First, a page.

U.S. Defense Secretary Chuck Hagel has defended a Qatari-mediated agreement to gain the release of U.S. Army Sergeant Bowe Bergdahl in exchange of five detained Taliban fighters. He also defended the decision not to inform Congress before the exchange took place, as required by law.
"After five years, he’s been a prisoner of war," he said. "As to notification of Congress, yes there is a 30-day notification. I notified the appropriate committee leadership yesterday [Saturday]. That’s part of the responsibility I have as secretary of defense. This was essentially, in our opinion, to save the life of Sgt. Bergdahl. We had information that his health could be deteriorating rapidly. There was a question about his safety. We found an opportunity. We took that opportunity. I’ll stand by that decision."
Asked if the deal might pave the way for a resumption of peace talks with the Taliban, Hagel said it might:
"As you know, we’ve strongly supported an Afghan-led effort to come to an agreement with the Taliban. As you know, we have engaged with the Taliban until 2012. They broke off those negotiations. We’ve had no formal relationship since then," he said.
The defense secretary says he does not believe the agreement will endanger U.S. military personnel or civilians by encouraging hostage-taking for ransom. He says the U.S. record on going after terrorists and hostage-takers is pretty clear.
Republican Senator John McCain, himself a prisoner of war during the Vietnam War, said Sunday on the CBS program Face the Nation the five Taliban militants freed from the U.S. military detention center at Guantanamo, Cuba are the “hardest of the hardcore” and might be responsible for the deaths of thousands. McCain also says others released earlier are documented to have returned to the fight.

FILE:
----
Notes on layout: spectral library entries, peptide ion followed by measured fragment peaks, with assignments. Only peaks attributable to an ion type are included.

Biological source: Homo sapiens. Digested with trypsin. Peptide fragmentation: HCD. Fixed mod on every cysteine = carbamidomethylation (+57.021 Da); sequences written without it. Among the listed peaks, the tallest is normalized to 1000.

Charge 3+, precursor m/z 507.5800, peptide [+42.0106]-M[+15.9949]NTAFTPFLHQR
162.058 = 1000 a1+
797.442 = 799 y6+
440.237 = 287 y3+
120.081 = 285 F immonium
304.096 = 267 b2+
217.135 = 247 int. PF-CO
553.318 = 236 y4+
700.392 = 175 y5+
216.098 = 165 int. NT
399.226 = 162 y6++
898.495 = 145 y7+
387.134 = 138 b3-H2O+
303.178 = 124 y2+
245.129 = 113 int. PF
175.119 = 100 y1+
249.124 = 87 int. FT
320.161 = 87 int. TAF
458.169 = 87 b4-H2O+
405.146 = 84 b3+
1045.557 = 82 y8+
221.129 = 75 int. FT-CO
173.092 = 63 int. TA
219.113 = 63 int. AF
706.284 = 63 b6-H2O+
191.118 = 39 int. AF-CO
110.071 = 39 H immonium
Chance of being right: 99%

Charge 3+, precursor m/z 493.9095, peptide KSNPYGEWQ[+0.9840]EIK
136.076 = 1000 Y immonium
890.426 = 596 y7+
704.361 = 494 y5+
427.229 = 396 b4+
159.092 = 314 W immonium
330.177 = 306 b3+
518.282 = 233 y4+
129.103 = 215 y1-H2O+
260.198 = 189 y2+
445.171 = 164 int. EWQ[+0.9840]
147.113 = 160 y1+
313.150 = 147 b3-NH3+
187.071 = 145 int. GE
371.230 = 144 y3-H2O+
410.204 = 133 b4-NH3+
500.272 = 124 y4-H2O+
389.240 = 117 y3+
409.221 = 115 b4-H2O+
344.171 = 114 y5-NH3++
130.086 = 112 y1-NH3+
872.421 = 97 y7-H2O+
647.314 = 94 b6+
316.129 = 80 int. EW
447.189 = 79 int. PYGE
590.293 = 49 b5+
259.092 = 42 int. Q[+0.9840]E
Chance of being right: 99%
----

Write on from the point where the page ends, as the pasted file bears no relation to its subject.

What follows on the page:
"I think the big issue here is what’s going to happen to these five individuals. If they re-enter the fight, then it’s going to put American lives at risk and none of us want that to happen, not Secretary Hagel or anybody. But, if they are able, after a year in Qatar, to do whatever they want to do there’s no doubt they’re re-enter the fight. Other ones who’ve been released from Guantanamo have re-entered the fight," he said.
A fair exchange?
RAND Corporation South Asia analyst Jonah Blank says there is no reason to doubt Hagel’s concern over the timing of the soldier’s release and fear for his safety. He says some Taliban factions may have been inclined to support a public execution of a U.S. soldier. And, he believes the exchange of Bergdahl for five Taliban fighters was a fair exchange.
"Let’s remember that prisoner exchanges are nothing new," he said. "The United States has engaged in prisoner exchanges ever since the Revolutionary War [of the 18th century], straight through the Civil War [19th century], World War I, World War II, the Korean War, and Vietnam War [20th century]. If we can have an exchange of prisoners with Nazi Germany and Communist North Korea, it doesn’t seem to me that the Taliban should be off-limits."
Blank says the exchange probably would not have been made had al-Qaida figures been involved. But, the Taliban, he says, is an insurgent force.
And, with this exchange, Blank says he does not think American military or civilian personnel are at any more risk than they already are to hostage-taking. He says the Taliban has always wanted to capture Americans.
The circumstances surrounding Bergdahl’s capture remain unclear. Hagel says the soldier’s health is of paramount concern and questions about the nature of his capture and captivity will come later. Blank says, while questions remain about his disappearance, Bergdahl was promoted twice by the Army during his captivity and that suggests to him his actions were nothing less than honorable.